The Second National Development Plan (NDPII) prioritizes investment in agriculture as one of the five (5) areas with the greatest multiplier effect on the economy. Agriculture remains the backbone of Uganda’s economy. In 2012/13, the sector accounted for 25.3% of the country’s GDP up from 24.7% in 2010/11. The sector employs about 72% of the total labour force (including disguised labour), 77% of whom are women, and 63% are youth most of whom reside in the rural areas. The sector is dominated by food crops, forestry and livestock production accounting for 51.6%, 18.2% and 17.8 % respectively. In addition, cash crops accounted for 7.2%, fishing 5.1 % and agriculture support services accounted for 0.1 % of the sector gross value added in 2013/14. The country is one of the leading producers of coffee, tea, cotton, cereals, bananas, and livestock, and fish products in the world. There exist enormous opportunities for agro-processing to increase the benefits from the sector which the country has not fully harnessed.
Agricultural production is mainly dominated by smallholder farmers engaged in food and cash crops, horticulture, fishing and livestock farming. Farmers that are categorised as subsistence are estimated to deliver between 75–80% of the total agricultural output and marketed agricultural produce. Smallholder/enterprises, commercial farmers and estate operators are about 15%, 3% and 0.5% of farmers respectively.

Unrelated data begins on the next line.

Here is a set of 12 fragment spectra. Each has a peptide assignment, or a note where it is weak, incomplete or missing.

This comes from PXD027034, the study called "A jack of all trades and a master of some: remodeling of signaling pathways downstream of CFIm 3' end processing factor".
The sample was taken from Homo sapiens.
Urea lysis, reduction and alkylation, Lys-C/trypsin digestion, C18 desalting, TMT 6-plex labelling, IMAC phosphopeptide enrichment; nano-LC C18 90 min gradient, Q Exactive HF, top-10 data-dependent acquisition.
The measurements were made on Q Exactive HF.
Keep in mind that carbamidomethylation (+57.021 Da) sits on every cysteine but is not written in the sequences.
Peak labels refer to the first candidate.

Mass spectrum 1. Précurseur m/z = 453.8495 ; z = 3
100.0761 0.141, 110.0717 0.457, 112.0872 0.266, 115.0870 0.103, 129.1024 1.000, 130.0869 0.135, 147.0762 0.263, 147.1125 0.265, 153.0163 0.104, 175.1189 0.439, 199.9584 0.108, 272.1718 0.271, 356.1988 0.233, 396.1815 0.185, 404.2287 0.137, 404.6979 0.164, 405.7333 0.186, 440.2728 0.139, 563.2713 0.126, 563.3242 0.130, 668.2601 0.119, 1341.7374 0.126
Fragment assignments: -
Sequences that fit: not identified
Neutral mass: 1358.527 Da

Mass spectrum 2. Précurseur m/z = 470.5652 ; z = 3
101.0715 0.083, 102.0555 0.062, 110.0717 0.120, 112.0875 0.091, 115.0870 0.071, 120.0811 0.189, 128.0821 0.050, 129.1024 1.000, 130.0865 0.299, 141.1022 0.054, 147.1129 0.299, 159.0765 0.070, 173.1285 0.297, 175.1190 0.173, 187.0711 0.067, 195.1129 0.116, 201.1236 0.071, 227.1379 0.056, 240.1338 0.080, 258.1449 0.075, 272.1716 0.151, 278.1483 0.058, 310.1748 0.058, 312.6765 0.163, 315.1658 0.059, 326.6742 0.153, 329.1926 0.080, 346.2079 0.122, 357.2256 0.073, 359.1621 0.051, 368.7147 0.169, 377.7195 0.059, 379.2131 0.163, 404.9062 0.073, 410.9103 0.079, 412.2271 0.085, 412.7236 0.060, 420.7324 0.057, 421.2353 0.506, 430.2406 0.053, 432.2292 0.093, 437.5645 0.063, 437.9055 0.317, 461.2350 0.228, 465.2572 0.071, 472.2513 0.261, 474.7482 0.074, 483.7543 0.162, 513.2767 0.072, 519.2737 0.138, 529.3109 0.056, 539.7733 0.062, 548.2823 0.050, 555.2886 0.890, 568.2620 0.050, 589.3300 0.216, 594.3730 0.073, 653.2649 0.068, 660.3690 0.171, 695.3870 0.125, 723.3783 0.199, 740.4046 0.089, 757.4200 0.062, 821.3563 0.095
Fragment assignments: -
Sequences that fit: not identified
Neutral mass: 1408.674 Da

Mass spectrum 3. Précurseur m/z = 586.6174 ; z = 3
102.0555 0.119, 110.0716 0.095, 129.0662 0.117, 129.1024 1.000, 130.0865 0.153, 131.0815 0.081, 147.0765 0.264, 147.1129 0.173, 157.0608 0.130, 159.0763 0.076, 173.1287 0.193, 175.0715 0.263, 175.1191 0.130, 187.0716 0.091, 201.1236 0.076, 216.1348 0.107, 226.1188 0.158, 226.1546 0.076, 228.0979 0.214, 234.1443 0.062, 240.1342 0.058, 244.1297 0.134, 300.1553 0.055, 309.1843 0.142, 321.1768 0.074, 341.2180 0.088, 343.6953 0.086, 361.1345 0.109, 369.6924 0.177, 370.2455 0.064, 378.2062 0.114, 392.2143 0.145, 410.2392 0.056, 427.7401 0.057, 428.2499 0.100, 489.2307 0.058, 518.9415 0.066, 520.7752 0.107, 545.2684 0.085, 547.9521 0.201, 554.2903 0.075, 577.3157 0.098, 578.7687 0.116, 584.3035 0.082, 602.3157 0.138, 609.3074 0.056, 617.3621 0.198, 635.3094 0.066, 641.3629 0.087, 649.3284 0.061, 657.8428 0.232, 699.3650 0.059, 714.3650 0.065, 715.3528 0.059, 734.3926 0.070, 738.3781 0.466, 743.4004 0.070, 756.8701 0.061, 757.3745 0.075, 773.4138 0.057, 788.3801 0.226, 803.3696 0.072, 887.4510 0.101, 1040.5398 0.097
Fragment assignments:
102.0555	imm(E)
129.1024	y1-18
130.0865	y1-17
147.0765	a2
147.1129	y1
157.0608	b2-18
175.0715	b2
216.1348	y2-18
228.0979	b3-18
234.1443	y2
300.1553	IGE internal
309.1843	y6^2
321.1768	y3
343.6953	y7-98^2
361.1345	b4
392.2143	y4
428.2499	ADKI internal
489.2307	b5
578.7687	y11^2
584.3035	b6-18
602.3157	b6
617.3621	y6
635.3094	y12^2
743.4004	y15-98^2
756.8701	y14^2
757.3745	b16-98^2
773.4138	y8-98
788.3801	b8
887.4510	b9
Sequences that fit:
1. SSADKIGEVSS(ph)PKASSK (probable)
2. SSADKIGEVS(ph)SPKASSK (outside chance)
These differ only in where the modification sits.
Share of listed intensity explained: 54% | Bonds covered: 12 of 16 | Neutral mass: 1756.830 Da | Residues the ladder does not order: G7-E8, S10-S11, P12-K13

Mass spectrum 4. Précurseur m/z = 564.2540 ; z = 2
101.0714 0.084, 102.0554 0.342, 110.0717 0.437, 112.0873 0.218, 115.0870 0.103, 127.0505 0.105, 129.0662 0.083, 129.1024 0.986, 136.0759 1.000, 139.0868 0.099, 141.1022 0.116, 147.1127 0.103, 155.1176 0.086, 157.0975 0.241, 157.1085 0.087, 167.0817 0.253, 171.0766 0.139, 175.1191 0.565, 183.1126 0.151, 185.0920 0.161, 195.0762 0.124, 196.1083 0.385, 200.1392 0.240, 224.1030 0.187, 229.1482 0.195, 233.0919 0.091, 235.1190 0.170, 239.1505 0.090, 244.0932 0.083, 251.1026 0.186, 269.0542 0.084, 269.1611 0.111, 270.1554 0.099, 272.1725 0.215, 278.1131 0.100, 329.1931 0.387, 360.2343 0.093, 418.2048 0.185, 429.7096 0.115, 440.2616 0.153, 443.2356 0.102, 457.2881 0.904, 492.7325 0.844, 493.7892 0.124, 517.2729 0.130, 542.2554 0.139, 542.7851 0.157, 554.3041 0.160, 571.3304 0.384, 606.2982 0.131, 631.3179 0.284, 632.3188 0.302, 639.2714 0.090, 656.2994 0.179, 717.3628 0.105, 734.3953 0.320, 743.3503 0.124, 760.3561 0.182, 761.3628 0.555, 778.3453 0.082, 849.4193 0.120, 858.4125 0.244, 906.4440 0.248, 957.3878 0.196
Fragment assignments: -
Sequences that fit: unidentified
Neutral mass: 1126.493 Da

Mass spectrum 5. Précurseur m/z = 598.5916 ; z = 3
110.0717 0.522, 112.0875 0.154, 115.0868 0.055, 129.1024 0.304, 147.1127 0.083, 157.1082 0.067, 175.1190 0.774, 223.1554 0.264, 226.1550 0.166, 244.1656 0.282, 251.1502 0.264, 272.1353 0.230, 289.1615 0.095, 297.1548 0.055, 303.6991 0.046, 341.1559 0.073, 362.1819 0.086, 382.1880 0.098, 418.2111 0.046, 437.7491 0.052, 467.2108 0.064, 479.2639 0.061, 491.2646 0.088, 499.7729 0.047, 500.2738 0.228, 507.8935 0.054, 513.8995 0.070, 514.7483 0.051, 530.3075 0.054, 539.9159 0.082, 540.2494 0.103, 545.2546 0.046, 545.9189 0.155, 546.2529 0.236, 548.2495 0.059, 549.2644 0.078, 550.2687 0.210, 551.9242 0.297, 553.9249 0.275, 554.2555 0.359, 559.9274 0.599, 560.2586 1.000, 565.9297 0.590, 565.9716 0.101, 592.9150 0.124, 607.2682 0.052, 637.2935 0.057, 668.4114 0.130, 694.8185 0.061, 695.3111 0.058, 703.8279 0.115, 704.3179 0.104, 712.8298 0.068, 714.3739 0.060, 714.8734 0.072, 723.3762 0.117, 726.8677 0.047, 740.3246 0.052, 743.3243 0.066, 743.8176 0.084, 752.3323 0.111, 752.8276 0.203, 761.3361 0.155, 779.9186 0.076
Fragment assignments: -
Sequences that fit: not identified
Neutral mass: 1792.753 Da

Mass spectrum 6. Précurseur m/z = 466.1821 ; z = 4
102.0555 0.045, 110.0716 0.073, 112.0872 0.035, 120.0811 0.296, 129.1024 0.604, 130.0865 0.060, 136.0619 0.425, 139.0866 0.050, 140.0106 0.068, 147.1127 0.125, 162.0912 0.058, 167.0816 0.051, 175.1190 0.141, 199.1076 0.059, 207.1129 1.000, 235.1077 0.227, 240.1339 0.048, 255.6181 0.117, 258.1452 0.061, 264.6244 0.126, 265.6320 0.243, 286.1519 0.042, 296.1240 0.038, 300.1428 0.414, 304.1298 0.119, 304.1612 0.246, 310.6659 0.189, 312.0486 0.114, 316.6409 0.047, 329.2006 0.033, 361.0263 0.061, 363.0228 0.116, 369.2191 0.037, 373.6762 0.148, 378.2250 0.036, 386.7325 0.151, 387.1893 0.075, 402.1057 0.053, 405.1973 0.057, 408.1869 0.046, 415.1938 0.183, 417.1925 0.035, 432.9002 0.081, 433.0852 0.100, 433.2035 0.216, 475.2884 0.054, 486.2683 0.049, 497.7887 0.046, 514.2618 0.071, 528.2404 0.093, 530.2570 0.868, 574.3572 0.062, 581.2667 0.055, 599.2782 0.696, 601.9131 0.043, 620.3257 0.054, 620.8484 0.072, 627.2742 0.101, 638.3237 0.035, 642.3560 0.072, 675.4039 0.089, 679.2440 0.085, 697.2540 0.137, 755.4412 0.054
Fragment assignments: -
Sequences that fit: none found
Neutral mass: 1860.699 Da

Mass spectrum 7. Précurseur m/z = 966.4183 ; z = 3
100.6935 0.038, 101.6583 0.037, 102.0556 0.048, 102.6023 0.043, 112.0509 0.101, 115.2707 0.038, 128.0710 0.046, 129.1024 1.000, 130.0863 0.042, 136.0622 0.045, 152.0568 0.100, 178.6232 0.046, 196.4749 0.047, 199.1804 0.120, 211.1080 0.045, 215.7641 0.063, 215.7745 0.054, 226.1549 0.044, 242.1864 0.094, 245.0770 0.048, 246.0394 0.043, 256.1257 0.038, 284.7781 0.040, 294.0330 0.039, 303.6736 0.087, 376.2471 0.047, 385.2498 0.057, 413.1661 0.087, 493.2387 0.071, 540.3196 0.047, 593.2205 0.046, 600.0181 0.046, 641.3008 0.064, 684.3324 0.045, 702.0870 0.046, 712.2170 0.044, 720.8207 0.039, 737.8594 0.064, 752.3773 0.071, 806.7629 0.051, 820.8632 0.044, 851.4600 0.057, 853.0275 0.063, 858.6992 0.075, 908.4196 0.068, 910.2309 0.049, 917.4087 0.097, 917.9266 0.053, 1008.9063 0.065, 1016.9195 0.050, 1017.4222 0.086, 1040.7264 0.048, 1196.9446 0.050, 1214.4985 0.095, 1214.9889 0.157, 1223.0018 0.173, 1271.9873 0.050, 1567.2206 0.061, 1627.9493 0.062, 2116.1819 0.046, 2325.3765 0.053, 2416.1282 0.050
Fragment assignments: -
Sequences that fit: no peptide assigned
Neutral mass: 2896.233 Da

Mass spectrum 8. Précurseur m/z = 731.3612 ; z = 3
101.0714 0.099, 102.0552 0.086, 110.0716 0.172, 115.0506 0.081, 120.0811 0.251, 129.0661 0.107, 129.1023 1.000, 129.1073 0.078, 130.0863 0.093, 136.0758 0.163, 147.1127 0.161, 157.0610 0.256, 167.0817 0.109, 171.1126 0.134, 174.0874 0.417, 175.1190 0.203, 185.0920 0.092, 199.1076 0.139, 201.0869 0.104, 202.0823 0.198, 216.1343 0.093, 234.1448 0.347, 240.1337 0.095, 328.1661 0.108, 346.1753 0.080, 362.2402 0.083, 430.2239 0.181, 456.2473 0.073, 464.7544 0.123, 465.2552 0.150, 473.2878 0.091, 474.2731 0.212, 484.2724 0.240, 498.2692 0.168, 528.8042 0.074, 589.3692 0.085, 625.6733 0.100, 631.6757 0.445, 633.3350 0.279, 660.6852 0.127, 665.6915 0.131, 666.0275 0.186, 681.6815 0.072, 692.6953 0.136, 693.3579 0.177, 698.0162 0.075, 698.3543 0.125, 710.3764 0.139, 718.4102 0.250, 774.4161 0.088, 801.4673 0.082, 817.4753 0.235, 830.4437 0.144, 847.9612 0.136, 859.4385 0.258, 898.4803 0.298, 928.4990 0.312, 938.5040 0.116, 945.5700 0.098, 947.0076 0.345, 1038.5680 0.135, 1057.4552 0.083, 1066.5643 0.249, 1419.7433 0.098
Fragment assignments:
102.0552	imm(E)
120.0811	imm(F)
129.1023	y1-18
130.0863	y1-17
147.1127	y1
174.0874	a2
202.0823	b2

Despite the importance of agriculture in the economy, the sector’s performance in recent years in terms of production and productivity, food and nutrition security has not been satisfactory mainly due to slow technological innovations and adoption particularly amongst women farmers despite being the majority labour force; poor management of pests and diseases; limited access to land and agricultural finance that disproportionately affects women and youth farmers; a weak agricultural extension system, with access to extension services lowest among women, as well as over-dependency on rain-fed agriculture. The majority of the women farmers lack ownership and control over land (28% of women own agricultural land compared to 72% of men). In addition, there are connectivity problems between the production areas and final markets leading to high transportation costs that reduce agricultural profit margins. The sector is also characterized by limited value addition which is attributed to poor post-harvest handling techniques, inadequate bulking and storage facilities, and high electricity costs. Besides, limited market information and the capacity of the primary producers to meet the standards required in the export market limits the sector’s contribution to the country’s export earnings.
UTNU is working towards long-term, sustainable, and community-centred solutions to alleviate food insecurity in areas of the central region with low access to fresh, healthy, and culturally-appropriate food. We help to grow sustainable practices in largely remote and difficult to reach areas to sustain the livelihoods of local people through: